The Great Hall or Bright Gallery, as it was called in the eighteenth century, is the largest state room in the palace. It was created to Rastrelli’s design between 1752 and 1756. The stylish hall with a floor area of over 800 square metres was intended as the venue for official receptions and celebrations, banquets, balls and masquerades.
The hall occupies the whole width of the palace and has windows on both sides. In summer the interior is filled with light that plays across the gilding throughout the day. In the evening 696 candles, framed by mirrors, illuminate the Bright Gallery. The sumptuous Baroque decoration creates an illusion of boundless space: the alternation of large windows and mirrors visually expands the hall, while the image on the ceiling, framed by a painted colonnade, extends the space upwards.
The sculptural and ornamental carving that covers the walls of the Great Hall in a single continuous pattern was produced by 130 Russian woodcarvers working from sketches by Rastrelli and models by the decorative sculptor Johann Franz Duncker. The carved décor is especially sumptuous on the end walls that are adorned by compositions featuring many figures.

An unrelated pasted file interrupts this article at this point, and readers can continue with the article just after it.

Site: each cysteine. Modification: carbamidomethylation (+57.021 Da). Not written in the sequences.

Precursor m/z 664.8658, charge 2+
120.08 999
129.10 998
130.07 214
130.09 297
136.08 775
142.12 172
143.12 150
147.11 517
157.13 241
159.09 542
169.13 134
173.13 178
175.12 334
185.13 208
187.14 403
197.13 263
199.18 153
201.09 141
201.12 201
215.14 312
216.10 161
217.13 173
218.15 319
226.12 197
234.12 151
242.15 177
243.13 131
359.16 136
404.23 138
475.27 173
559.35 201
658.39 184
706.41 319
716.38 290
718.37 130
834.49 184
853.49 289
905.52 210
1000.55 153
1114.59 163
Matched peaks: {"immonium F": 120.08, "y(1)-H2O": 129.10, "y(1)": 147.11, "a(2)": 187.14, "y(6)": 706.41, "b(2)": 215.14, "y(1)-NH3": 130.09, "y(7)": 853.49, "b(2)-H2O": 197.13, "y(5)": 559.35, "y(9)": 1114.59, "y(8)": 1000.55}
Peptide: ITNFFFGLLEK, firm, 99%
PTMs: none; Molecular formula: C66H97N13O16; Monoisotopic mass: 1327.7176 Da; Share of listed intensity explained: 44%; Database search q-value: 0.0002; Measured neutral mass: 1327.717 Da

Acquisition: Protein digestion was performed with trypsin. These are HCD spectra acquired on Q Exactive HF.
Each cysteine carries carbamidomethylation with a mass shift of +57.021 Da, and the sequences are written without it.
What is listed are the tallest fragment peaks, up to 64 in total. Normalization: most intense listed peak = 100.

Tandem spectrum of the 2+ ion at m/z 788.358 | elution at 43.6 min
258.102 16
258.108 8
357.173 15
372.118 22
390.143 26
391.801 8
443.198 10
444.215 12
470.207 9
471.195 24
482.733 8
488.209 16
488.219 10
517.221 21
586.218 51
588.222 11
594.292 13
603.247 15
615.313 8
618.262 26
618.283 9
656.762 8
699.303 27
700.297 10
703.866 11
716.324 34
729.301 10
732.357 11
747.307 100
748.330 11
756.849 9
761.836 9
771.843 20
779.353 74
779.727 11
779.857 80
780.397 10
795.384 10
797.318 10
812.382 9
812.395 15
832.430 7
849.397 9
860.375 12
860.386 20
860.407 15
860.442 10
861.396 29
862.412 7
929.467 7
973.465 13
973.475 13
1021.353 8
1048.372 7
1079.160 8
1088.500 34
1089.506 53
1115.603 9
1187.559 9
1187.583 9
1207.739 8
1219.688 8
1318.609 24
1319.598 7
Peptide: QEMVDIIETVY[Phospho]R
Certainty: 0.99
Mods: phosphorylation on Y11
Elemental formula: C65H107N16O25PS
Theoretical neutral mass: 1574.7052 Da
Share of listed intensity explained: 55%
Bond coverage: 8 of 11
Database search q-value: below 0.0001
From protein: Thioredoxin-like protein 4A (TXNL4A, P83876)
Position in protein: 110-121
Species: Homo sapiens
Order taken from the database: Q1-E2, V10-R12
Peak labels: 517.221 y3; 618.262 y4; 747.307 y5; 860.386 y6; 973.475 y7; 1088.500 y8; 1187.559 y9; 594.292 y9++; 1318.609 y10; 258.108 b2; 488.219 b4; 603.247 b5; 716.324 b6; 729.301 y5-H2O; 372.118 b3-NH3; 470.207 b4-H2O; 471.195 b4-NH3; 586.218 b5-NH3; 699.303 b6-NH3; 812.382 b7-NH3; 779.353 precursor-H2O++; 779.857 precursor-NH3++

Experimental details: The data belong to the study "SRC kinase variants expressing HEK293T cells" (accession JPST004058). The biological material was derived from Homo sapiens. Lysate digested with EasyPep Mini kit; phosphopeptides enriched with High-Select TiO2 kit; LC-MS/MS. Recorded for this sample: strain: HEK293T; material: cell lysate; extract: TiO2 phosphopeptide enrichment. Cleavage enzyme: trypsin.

The original ceiling painting was made in 1752–54 from a sketch by Giuseppe Valeriani (1708–1762), a distinguished Venetian decorative artist who came to Russia at the invitation of Rastrelli. He was assisted by Antonio Peresinotti (1708–1778) and a number of Russian artists – the Belsky and Firsov brothers, S. Ivanov, N. Afanasyev, B. Sukhodolsky, G. Kozlov, I. Vasilyev and M. Sergeyev. The painting incorporated three separate compositions: an Allegory of Russia, an Allegory of Peace and an Allegory of Victory.
In the 1790s deformation of the ceiling led to Valeriani’s painting being removed to the palace storerooms. In 1856–58 the artists Fiodor Wunderlich and Enrico Francioli produced a new composition: An Allegorical Depiction of Science, Art and Industry that praised the achievements of contemporary Russia. That painting perished by fire during the war.
In 1953–54, during restoration work on St Michael’s Castle in St Petersburg, the side parts of Valeriani’s ceiling painting – the Allegory of Peace and Allegory of Victory that had been considered lost – were rediscovered. Thanks to that find, it was decided to recreate the ceiling decoration in its original form, returning the two surviving elements to the Catherine Palace. The recreation of the central part was aided by the existence of so me rough sketches by Valeriani and his description of the composition with an interpretation of all the allegories plus a drawing made by Stakenschneider in 1857, when the ceilings in several of the state rooms were redecorated to designs by the court architect. The project was tackled by a team of restoration artists led by Ya.A. Kazakov. In both scale and complexity this task was unparalleled in world restoration practice. The patterned parquet of the light-oak and bog-oak floor that burnt during the war was recreated from Rastrelli’s original designs and a surviving fragment.